Actors can't save Out of the Furnace, one of the worst movies of 2013

Actors can't save Out of the Furnace, one of the worst movies of 2013

It's very easy for me to talk at great length about movies, whether good, or bad. For this particular review, however, I'm going to just try and throw it out there quickly and get it over with.

out-of-furnace-infoIn Out of the Furnace, Russell Baze (Christian Bale) goes looking for his younger brother Rodney (Casey Affleck), who has gone missing after a tragic night involving underground fight club bouts up in the hills with some surly inbred psychopathic types, headed by Harlan DeGroat (Woody Harrelson). The cops aren't doing their job quickly enough and so Russell takes matters of justice into his own hands. Things don't go so well.

This could've worked well as a gritty revenge tale, if the focus had been dedicated in that direction. But there are several attempts to up the narrative ante that just misfire. There is a tangent where Russell goes away to prison for killing some people in an unfortunate DUI accident (a boring distraction). There is a wasted subplot about Russell and Rodney's dying father who passes away while Russell is in prison (never really carries any weight). Russell's girlfriend (Zoe Saldana) leaves him while he's in prison and hooks up with the police chief (Forest Whitaker). These last two elements are both grazed over, only mildly driving home the whole you-went-to-prison-and-your-life-went-to-crap motif for Russell.

There's an attempt at social commentary involving economic crisis and depression through the repeatedly driven home point that Russell and his father worked at the town factory (which is going to be shut down) all their life and working there should be good enough for Rodney, too (it works as a portrayal of a sad and common life that Rodney wants to escape, but ultimately it's a hollow analysis). Rodney did a tour in Afghanistan and came back pretty messed up (in a narrative thread that at least has some developmental meat to it – but it goes absolutely nowhere). So he gets involved with these underground boxing matches through Willem Dafoe's character. It's only after Rodney insists on taking more dangerous matches up in the hills, where crazy inbred rednecks who don't come down to the town and have their own breed of justice reside, that the proverbial dookie splats into the ceiling fan.

There are so many balls in the air that director Scott Cooper is attempting to juggle that it's hard to not look at it all as a recipe for disaster. You could argue that this is a minimalist presentation of events, attempting to summon the spirit of quieter, more pensive dramas of yesteryear, but to me it just feels scattershot and underdeveloped. A lot of these side arcs that are intended to enrich the characters and overarching story feel like unnecessary distractions. Somewhere in here there is a gritty, 70s-esque crime revenge genre film. That is a film I think I would have enjoyed far more. I really enjoyed Cooper's first film, Crazy Heart. A large part of why is due to Jeff Bridges' enigmatically ferocious performance. This sophomore effort is a significant step down. I get that there was a desire to interweave the layers of all these narrative threads. But the prison stint is a problematic detour. The social commentary falls flat. The actors, who are all stellar performers, each of whom I'm an avid fan of, feel lost, meandering through this static and unassured script.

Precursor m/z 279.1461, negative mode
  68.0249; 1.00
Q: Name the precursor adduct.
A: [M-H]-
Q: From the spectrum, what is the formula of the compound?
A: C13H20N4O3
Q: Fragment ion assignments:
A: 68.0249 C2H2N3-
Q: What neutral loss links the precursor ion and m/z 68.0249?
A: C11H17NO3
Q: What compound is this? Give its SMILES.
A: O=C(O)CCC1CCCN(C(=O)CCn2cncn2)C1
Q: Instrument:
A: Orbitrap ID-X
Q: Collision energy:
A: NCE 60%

The entire third act is a mess – in fact the end of the film just gives up completely. The majority of the first act stumbles over itself repeatedly. The middle stretch of the film gains some footing, but quickly loses all steam. The cinematography is dank and gritty, lacking any sort of sheen or polish, and that does work to the film's advantage, but only superficially so. Honestly, the one main radiant light in this film is Woody Harrelson, who does turn in an incredibly layered, fiery performance as the tale's resident villain. His character is completely underdeveloped, and his motivations are convoluted and far too convenient, however. But he manages to ignite the screen in all of his scenes.

I wish I could say the same for the rest of the cast. They're fine. Bale has some great moments. So does Affleck. But with this cast, you expect there to be fireworks going off whenever they interact. It should be electric. Mesmerizing. Sadly – there's nothing, no spark. It's as if the power is completely out.

At just under two hours I thought this film felt incredibly long. Conversely, I recently watched the quite excellent Prisoners, which is more than a half hour longer and thought that film flew by. All this boils down to: Out of the Furnace feels like an ABC Family/Lifetime movie of the week, with a subpar script populated by A-list talent that does the best they can to elevate the material. It's an incredibly generic and far from special film. I had high hopes for this one. Unfortunately they were dashed. It's pretty bottom of the list for 2013.

My rating: 2 out of 5 stars (I was tempted to rank lower, but the cast alone deserves at least some commendation, so I decided to be generous)

Jakob Bilinski is a writer and film director who contributes to Going For Gusto. Please help us out by liking the Facebook page at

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